ARLINGTON. VA. — The Environmental Protection Agency’s Energy Star program and its partnership with the Consumer Electronics Association (CEA) to promote energy conservation is still going strong more than two decades after it began.
From the first Energy Star-qualified computer in 1992, the Energy Star label can now be found on products in more than 70 different categories, with more than 4.5 billion sold.
And CEA is very pleased with its progress. Douglas Johnson, technology policy VP, told TWICE that Energy Star is “still an excellent example on the national, and also the international level, of cooperation between government and private industry.”
Johnson explained, “We have national and international participants in [Energy Star]. The program is flexible enough to keep up with the changes … the innovations of the products involved.”
He noted, “The number of specs that are reviewed … revised over the years are many. And the program covers just about every CE category. It still has popular appeal.”
According to the EPA, more than 1.5 million new homes and 23,000 office buildings, schools and hospitals have earned the Energy Star label. Since the Energy Star program began in 1992, American families and businesses have saved $297 billion on utility bills and prevented more than 2.1 billion metric tons of greenhouse gas emissions with help from Energy Star.
For 2012, the most recent reporting year, the EPA said Americans purchased more than 300 million products that have earned the Energy Star in 2012 across more than 65 product categories, for a cumulative total of nearly 5 billion products.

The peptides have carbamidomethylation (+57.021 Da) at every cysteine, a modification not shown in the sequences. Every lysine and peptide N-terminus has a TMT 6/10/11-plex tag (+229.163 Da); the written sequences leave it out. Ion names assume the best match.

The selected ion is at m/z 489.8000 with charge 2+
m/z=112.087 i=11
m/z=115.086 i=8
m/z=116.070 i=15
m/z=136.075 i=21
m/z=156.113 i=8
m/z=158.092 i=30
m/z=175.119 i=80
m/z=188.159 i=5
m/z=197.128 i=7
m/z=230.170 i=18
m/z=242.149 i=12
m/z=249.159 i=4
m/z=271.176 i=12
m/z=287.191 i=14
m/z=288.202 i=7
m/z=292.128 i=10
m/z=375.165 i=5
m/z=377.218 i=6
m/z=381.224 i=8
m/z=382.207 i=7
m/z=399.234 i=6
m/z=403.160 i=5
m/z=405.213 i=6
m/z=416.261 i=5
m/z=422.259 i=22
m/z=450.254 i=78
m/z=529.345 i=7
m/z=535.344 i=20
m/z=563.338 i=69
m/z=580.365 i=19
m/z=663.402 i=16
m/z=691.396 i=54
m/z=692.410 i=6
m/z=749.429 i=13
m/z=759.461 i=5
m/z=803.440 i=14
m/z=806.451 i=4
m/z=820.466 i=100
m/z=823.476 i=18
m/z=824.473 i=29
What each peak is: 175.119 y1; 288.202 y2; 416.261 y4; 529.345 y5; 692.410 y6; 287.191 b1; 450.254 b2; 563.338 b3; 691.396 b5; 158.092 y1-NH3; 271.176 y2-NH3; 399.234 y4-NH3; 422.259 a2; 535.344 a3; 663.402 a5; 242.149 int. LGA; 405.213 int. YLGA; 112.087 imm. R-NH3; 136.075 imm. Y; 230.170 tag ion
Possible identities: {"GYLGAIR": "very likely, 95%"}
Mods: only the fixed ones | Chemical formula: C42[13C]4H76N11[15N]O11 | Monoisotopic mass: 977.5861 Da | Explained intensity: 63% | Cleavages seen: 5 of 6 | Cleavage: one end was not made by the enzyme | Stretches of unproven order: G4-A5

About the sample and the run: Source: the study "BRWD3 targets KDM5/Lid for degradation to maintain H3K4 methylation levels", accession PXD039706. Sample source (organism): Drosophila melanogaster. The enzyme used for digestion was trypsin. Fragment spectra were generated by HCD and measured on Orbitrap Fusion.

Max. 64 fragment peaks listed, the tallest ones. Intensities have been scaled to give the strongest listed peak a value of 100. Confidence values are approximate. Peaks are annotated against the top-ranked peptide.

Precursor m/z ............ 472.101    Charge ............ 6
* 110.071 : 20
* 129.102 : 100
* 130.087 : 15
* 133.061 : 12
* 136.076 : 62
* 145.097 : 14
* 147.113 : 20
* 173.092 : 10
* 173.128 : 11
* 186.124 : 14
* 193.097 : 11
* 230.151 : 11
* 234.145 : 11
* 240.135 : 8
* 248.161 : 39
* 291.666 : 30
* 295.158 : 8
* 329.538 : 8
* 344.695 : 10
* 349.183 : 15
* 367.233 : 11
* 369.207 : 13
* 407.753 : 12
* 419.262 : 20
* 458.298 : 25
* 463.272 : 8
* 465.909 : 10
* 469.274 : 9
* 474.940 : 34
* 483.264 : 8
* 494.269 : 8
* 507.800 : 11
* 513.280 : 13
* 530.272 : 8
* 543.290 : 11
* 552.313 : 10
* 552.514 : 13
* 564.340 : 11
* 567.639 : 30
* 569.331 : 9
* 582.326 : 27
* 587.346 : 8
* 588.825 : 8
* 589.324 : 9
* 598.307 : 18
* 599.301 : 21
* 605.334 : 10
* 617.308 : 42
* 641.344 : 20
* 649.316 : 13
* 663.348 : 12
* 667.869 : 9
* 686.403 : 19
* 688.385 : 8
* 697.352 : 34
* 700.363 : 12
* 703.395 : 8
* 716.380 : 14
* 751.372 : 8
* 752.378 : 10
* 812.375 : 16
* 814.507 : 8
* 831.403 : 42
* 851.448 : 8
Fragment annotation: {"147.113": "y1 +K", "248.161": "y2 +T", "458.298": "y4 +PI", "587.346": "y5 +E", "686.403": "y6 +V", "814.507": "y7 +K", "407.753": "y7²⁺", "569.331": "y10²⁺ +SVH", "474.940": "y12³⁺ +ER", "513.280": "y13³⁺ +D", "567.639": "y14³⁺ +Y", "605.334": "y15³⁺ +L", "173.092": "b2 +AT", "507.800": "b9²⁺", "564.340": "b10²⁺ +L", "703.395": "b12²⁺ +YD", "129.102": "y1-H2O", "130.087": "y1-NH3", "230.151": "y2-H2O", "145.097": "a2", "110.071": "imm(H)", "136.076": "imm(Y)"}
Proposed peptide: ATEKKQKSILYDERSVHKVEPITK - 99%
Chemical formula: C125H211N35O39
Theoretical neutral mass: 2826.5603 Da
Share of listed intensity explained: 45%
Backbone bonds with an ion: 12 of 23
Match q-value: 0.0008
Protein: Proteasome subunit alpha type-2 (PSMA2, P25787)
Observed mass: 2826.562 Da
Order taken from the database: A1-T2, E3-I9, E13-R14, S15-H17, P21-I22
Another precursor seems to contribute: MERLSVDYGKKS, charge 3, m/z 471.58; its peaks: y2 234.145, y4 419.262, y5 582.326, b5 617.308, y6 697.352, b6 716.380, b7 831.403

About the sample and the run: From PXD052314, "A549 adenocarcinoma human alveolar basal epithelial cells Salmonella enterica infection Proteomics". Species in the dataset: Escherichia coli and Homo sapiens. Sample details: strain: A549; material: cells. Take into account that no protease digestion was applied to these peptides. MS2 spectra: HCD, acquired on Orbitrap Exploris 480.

And of the cumulative number of products sold as of 2012, more than 80 percent are in the office equipment, home office equipment and home electronics categories. In 2012, there were more than 40,000 product models that carry the Energy Star label.
Energy Star products savings attributable to electronics for 2011 are also impressive. EPA statistics show that net savings for all Energy Star products during that year was $13.4 billion. Electronics were responsible for about 60 percent of that, or about $7.9 billion.
The percentage of emissions avoided attributable to electronics was about 54 percent of total Energy Star savings for 2011.
A recent development in the Energy Star program — and showing how “very comprehensive” it still is, according to Johnson — was a voluntary set-top agreement announced last December that will cut energy use for 90 million U.S. households and save consumers billions.
The new standards, developed through a nonregulatory pact between the pay-TV industry, the CE industry and energy-efficiency advocates will improve set-top box efficiency by 10 percent to 45 percent (depending upon box type) by 2017 and are expected to save more than $1 billion on consumer energy bills annually.
The program will save enough electricity each year to power 700,000 homes and avoid more than 5 million metric tons of carbon dioxide emissions each year.
To illustrate the overall impact the Energy Star program has had on the CE industry, and how the industry has responded to the program, Johnson said, “During the lifespan of Energy Star over 5 billion products have been sold that are part of the program, with 80 percent being home and office CE products.”